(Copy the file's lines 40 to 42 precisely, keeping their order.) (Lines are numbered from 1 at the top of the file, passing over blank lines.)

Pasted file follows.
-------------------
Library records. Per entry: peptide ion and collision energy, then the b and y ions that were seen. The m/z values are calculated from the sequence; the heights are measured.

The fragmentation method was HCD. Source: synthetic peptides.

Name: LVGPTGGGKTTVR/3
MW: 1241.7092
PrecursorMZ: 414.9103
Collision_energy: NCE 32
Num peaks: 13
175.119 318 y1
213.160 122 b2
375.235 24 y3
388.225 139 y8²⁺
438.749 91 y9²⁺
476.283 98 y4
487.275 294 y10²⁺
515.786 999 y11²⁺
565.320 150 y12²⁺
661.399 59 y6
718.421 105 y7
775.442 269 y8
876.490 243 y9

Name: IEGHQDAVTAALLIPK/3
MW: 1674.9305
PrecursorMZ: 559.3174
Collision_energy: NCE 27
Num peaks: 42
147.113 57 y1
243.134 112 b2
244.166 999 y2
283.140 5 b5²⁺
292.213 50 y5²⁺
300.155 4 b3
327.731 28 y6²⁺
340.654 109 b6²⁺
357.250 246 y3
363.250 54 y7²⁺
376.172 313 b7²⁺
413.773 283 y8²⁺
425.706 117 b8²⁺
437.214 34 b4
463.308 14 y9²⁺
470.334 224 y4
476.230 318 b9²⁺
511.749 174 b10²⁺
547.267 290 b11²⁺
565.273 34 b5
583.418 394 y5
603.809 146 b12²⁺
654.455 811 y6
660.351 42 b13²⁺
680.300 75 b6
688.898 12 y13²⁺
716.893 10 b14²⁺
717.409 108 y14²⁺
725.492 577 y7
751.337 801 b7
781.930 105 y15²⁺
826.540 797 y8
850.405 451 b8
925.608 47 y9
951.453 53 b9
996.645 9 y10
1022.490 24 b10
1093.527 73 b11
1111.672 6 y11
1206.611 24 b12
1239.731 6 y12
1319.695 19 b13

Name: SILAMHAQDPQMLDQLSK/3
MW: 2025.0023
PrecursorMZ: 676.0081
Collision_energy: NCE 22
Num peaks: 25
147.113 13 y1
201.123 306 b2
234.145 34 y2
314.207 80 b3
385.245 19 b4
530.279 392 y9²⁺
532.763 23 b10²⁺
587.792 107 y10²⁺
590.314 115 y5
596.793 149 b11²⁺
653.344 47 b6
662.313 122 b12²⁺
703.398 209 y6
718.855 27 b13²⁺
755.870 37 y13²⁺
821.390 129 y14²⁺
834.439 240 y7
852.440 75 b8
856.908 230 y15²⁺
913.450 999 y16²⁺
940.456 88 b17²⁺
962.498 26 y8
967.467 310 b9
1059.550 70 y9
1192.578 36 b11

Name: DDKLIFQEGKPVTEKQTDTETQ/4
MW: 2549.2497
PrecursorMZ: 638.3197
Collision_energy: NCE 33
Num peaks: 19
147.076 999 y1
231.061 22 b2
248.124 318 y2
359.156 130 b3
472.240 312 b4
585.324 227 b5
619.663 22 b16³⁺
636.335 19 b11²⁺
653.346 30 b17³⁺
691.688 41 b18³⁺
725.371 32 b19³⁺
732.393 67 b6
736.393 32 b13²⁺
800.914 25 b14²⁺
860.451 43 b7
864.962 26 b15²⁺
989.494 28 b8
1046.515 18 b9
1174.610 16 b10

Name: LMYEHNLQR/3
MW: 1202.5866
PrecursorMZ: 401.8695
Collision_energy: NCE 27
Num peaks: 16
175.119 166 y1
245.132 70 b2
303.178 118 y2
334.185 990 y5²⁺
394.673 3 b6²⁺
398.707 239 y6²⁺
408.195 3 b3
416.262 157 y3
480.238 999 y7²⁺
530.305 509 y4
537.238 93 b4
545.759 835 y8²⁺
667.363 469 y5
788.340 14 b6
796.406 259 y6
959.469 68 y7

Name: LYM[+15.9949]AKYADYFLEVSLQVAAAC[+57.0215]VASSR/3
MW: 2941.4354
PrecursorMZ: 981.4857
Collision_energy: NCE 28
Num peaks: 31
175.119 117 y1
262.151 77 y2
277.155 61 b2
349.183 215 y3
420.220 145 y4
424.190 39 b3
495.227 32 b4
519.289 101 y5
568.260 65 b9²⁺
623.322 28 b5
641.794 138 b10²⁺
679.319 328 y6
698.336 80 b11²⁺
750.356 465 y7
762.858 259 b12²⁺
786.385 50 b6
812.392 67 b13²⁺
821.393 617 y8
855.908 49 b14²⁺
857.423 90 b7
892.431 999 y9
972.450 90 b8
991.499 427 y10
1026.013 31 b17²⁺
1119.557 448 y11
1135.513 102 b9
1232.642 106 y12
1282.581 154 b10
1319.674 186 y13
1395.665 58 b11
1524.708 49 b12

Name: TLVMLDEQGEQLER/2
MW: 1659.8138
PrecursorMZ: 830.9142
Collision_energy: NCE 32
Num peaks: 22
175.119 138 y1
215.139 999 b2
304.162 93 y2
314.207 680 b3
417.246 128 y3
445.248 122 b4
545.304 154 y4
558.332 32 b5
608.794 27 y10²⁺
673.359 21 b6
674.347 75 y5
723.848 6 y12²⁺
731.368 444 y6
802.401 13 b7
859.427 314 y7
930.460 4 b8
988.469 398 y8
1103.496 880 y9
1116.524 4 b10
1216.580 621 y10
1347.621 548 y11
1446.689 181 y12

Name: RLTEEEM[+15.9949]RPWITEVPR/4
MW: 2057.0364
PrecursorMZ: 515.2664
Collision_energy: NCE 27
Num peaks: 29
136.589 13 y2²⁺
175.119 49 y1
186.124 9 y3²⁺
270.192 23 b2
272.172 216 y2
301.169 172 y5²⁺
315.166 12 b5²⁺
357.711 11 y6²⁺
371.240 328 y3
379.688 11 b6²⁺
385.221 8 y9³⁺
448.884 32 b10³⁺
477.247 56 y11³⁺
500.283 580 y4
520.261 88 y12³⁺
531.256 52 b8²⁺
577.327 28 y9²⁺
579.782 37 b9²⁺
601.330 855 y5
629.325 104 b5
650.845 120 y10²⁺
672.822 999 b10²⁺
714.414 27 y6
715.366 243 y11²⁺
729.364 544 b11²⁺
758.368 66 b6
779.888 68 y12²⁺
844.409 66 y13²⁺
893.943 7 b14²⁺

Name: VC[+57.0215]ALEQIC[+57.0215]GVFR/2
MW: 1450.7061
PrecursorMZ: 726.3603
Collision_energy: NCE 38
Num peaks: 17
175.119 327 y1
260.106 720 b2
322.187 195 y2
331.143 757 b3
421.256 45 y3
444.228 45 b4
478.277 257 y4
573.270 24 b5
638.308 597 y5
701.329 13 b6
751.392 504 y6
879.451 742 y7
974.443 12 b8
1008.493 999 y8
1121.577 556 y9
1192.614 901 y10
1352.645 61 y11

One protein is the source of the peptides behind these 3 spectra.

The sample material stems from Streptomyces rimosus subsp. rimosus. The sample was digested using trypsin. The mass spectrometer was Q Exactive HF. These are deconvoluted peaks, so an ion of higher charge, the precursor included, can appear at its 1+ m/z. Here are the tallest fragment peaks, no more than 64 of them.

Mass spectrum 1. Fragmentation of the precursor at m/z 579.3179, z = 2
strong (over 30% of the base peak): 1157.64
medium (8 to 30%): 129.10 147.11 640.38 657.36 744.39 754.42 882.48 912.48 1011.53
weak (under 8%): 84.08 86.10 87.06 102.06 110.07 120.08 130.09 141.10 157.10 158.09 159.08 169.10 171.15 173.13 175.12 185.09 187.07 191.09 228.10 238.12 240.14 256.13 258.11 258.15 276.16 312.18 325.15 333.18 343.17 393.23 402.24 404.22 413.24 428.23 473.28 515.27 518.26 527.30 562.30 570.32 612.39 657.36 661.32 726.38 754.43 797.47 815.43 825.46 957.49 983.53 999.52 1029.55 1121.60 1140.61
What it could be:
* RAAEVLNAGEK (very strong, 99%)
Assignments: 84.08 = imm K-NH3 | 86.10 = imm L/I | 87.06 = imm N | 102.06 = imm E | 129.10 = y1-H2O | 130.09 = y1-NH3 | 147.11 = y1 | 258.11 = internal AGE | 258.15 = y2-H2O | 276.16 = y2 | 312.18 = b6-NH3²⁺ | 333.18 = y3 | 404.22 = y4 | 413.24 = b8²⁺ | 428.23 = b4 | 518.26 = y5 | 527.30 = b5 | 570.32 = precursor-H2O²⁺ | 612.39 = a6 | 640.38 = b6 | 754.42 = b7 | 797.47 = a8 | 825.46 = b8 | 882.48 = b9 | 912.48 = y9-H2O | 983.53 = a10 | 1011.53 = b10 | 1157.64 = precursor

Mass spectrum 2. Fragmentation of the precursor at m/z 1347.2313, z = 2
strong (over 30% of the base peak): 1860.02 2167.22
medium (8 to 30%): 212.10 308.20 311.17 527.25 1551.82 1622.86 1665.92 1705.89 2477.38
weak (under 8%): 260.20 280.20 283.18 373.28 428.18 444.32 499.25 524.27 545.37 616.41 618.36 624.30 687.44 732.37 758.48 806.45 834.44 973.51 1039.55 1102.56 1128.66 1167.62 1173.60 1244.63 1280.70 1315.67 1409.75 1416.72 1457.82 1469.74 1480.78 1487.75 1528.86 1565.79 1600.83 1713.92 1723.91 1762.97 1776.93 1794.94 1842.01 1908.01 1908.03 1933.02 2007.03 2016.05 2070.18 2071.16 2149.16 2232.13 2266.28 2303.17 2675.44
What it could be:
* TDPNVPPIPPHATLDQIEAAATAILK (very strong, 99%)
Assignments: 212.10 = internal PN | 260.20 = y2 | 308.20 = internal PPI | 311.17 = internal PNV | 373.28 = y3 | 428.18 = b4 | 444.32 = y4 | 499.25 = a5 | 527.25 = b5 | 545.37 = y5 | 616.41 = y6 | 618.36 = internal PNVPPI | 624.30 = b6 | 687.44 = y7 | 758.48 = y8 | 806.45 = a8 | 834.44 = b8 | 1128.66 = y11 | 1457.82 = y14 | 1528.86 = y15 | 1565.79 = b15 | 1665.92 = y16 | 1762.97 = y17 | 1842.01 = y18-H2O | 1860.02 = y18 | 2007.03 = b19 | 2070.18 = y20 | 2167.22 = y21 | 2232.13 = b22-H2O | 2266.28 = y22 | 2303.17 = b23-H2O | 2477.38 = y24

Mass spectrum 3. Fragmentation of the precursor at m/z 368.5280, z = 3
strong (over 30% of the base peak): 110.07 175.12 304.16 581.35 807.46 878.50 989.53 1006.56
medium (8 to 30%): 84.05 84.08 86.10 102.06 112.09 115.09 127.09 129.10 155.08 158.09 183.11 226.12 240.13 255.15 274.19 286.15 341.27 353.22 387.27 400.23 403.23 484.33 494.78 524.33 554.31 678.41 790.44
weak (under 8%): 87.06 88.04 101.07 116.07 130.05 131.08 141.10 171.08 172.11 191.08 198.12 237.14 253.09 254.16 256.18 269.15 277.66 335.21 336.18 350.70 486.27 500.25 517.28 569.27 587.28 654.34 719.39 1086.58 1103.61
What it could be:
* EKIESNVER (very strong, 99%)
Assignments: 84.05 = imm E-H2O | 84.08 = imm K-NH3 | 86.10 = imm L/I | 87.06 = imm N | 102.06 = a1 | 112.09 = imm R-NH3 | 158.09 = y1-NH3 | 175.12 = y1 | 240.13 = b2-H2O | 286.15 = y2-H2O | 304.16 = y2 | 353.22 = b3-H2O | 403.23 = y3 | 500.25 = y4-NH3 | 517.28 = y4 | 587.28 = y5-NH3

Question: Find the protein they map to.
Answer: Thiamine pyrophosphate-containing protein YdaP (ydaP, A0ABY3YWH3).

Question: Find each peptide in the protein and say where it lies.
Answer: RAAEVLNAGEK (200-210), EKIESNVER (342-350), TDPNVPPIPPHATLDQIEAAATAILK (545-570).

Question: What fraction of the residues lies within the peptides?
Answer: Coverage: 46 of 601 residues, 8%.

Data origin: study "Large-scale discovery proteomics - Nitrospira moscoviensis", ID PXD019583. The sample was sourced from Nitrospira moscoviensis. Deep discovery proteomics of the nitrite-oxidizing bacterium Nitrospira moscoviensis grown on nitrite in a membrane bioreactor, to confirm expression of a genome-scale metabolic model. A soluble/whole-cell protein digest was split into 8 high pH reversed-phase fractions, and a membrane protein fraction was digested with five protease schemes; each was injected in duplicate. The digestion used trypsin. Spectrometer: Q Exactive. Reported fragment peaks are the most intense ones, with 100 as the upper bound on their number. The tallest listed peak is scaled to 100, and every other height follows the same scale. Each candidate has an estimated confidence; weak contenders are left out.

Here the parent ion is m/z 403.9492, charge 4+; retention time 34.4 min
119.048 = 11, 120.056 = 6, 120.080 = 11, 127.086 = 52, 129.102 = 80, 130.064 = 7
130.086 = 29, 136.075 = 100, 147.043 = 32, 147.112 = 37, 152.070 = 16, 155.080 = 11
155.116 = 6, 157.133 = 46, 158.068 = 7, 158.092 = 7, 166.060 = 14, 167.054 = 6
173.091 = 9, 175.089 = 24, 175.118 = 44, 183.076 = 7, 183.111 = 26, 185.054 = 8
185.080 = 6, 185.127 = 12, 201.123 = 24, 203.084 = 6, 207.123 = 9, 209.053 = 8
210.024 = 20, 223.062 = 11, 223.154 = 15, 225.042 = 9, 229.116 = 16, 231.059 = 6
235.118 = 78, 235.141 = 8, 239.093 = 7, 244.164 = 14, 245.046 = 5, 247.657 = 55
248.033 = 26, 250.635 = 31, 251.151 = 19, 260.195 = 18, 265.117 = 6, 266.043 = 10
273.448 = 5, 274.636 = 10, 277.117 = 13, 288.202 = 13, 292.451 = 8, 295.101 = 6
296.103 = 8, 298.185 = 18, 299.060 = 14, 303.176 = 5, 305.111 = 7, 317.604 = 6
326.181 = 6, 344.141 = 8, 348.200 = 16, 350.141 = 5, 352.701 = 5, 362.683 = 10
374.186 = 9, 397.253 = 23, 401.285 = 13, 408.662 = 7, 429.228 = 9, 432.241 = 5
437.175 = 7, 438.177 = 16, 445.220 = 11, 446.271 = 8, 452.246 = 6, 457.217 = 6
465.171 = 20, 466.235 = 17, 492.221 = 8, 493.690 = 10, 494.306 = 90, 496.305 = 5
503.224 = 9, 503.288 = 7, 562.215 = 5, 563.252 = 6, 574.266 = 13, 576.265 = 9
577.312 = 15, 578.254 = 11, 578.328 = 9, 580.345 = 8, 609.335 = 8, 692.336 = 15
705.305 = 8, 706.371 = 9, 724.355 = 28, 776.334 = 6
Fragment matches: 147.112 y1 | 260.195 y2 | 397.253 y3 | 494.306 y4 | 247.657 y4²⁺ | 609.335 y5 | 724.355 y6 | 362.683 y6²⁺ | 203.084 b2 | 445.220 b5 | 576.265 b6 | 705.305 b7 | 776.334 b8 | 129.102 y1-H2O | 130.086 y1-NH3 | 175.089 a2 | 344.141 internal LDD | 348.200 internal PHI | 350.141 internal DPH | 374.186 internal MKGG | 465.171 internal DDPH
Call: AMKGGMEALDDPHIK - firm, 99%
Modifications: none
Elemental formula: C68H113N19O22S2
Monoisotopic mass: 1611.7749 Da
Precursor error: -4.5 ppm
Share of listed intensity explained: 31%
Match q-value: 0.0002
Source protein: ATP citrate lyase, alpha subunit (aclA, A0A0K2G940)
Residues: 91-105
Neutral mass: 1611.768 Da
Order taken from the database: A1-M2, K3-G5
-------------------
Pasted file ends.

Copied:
463.308 14 y9²⁺
470.334 224 y4
476.230 318 b9²⁺